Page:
Whether you’re in your 20s or 60s, we have some helpful tips to help you financially prepare for the future.
We won’t tell you how much you should be saving – everyone’s monthly budget is different. What really counts is what you choose to do with any money you’re able to put aside.
Here’s a checklist of what you could be doing now, depending on your age.
The 20s decade is the age of financial freedom. It’s often the time when you step onto a career path and experience the power that comes with real earning (and spending) potential.
At this stage, retirement will probably feel a long way off. But the sooner you start saving, the better off you’ll be.
What you could be doing in your 20s:
Work out your monthly budget so you know how much money you can save.
Make sure you’re enrolled in your workplace pension scheme and make the most of any matching contributions (‘free money’) that come from your employer.
The 30s decade is all about building on what you’ve started. And if you haven’t started yet, now is the time to do it.
Hopefully, you’ll be earning more because your salary has increased with your experience.
What you could be doing in your 30s:
Consider doing this every time you get a pay rise – before you even get the extra money – so you don’t miss it.
You can save up to £20,000 in the current tax year and your returns will be free from UK income tax and capital gains tax. The value of these benefits will depend on your circumstances, and tax rules could change in the future.
The 40s decade is an age of big earning and spending potential. All being well, you could be at the peak of your career, or supercharging it by starting your own business or stepping out in another direction.
You may also want to update your financial action plan.
What you could be doing in your 40s:
Use our retirement calculator to see whether you’re on track to achieve the lifestyle you’d want. Find out how much state pension you could get and see if you’re able to top up any gaps in your National Insurance contributions.
If you’re willing to take a little risk, investments – such as a ready-made portfolio – could be a great way to enhance your retirement pot. Bear in mind, the value of investments can fall as well as rise.
You may want to put some money aside for your family’s future or a lifelong dream you want to pursue.
The 40s mantra: inject some extra rocket fuel into your savings plan.
The 50s decade is when those previously distant retirement goals start coming into sight – scarily fast. This is catch-up time where you need to focus on boosting your savings.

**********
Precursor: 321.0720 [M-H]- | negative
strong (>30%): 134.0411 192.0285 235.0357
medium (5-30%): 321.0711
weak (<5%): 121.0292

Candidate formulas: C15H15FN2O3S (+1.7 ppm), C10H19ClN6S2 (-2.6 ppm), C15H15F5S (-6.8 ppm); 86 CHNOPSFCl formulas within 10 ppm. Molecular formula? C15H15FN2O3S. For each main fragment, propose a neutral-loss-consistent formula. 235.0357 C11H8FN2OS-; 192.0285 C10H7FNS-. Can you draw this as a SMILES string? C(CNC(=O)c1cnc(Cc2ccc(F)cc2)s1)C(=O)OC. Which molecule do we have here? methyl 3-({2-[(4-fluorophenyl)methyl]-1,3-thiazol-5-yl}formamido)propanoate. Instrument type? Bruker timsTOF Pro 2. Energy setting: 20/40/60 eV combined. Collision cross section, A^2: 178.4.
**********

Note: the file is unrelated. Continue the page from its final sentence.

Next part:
Don’t be tempted to coast now just because you’re nearly there. Especially if anything major in your life has changed, like financial and emotional downturns or career and relationship shifts.
Protect the pension pot you’re still working hard for, in case anything happens.
What you could be doing in your 50s:
Invest some time in improving your financial wellbeing. Make sure you have a clear picture of what you want your retirement to look like. Our retirement calculator can give you an indication of whether you’re on track.
If you have a partner and one of you is a higher-rate taxpayer and one of you is a basic-rate taxpayer, it could make financial sense to boost the basic-rate pension pot. Again, this will depend on your circumstances – and remember that tax rules could change in the future.
You could consolidate your pension schemes – although be aware of losing any existing benefits and any exit fees involved.
Find out about how to manage your inheritance tax bill.
The 50s mantra: keep your eyes on the prize.
The 60s decade is not an age where one life stops, and another begins. It’s a gradual transition – one that you should be in control of.
If you plan well, retirement can be a time of freedom and adventure where you can put your goals into action.
What you could be doing in your 60s:
Calculate whether your means meet your expectations by creating a budget – set out your household outgoings as well as more desirable expenses (from holidays and hobbies to birthdays and events).
More and more people are enjoying ‘semi-retirement’ as the best of both worlds. It can keep you physically and mentally active while also giving the all-important social element that work can bring.
Think about what you’d like to do when you retire to give yourself something to look forward to. Perhaps it’s spending more time with family, travelling, a DIY project or learning a language – now is the time to plan for the fun stuff.
The 60s mantra: look forward to your future.
Don’t worry, we’re not suggesting you dish out your money to everyone.
Instead, perhaps share the wealth of knowledge in this guide with someone who’s just starting out on their retirement journey. There’s a world of younger adults out there whose future selves might appreciate the nudge.